New York City was ranked the 5th worst congested city in the country last year. Even if you don’t own a car in the Big Apple, congestion affects you in innumerable ways: decreased movement of delivery and service vehicles, reduced emergency response times, increased pollution and pedestrian/cyclist crashes, economic loss from increased commuting times (how often do you arrive to a meeting and someone comes late due to traffic or subway delays?), and heavy wear and tear on our roads and bridges.
This summer, Mayor de Blasio and the City Council attempted to address the ill effects of congestion by capping the number of For Hire Vehicles (Uber, Lyft, etc). A public battle ensued between elected officials and Uber, resulting in four-month study of congestion before any definitive actions are taken.
It’s no secret that the Move NY coalition has been promoting a master transportation plan that would not only create a sustainable revenue stream for our transit system and roads and bridges but also greatly reduce congestion, particularly in Manhattan’s Central Business District (south of Central Park) and the residential neighborhoods on either side of the four un-tolled East River bridges. With“Gridlock” Sam Schwartz‘s proposed toll swap, the incentives to drive through neighborhoods in pursuit of cheaper travel routes will be removed from the equation. The Move NY Fair Plan charges more where there’s more traffic and better transit options, and lowers tolls on all other MTA bridges. Tolls will be reduced by up to 48% on all MTA bridges, and tolls will be instated when crossing into and out of Manhattan’s Central Business District, whether on a bridge or at 60th Street, and be tolled at the same rate as the Queens Midtown Tunnel and the Brooklyn Battery Tunnel. This toll swap will increase travel within the Central Business District by up to 20% and allow for 2-3 more deliveries or service calls per day, per vehicle south of Central Park.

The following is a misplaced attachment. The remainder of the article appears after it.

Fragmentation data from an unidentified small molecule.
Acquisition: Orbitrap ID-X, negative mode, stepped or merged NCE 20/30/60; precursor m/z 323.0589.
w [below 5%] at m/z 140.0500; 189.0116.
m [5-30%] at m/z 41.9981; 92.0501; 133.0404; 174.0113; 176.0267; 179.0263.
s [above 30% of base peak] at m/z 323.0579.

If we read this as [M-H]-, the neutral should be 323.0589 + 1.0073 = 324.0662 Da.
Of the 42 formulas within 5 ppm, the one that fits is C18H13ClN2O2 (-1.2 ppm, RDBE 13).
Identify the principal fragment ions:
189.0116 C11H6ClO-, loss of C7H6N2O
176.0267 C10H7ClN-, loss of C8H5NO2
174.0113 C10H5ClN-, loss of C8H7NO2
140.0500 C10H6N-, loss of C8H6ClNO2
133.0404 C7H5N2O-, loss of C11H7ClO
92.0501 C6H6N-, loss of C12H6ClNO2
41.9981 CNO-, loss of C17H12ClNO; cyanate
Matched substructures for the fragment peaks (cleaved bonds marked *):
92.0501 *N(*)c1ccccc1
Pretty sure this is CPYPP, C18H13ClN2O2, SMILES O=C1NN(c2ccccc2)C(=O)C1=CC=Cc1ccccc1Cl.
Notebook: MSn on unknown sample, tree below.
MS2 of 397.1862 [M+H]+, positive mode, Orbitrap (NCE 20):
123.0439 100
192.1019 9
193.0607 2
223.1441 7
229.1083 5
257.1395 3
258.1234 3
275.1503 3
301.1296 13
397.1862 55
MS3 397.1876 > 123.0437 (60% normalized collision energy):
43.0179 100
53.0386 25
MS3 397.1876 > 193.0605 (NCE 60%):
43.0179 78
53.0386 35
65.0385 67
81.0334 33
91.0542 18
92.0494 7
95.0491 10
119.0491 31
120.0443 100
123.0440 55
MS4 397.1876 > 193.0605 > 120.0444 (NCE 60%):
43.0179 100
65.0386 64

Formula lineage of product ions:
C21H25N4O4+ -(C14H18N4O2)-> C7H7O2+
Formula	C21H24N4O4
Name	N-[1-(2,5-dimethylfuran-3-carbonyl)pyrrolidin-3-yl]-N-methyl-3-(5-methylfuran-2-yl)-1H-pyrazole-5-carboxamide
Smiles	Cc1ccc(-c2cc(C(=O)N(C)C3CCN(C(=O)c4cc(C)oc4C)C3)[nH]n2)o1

While the Move NY Fair Plan has received endorsements from over three dozen City and State elected officials (most recently NYC Council’s Progressive Caucus), seven editorial boards and over 65 stakeholder groups representing the region’s leading business groups, trade unions, clergy, civic leaders, transportation and environmental advocates, and good-governance organizations, it has yet to be enacted in Albany.
Whether you are a supporter of Move NY, you oppose the plan, or would like to share your NYC gridlock experiences, your voice is needed to weigh in on how to reduce congestion.
Hosted by CeRI, Cornell researchers have created a public participation site dedicated specifically to congestion in New York City. SmartParticipation is a program that has been used at the federal level to encourage public comments on government agency rule changes, and for the first time they are bringing it to the local level. Cornell’s CeRI team members take no position on the issues being discussed: their primary goal is to breakdown issues into jargon-free information blocks and encourage the public to provide thoughtful commentary in order to help inform policy makers. As they note in their press release:
“On nyc.smartparticipation.com, people can learn about what the experts are thinking and proposing. They can contribute their own knowledge and experience in evaluating these proposals. And they can discuss concerns, questions, and ideas with others. After the discussion is over, what participants said will be compiled into a report that will be transmitted to city, borough, and state officials, as well as to advisory groups who provide input into transportation policy. The actual discussion will remain available online.”
Let the discussion begin!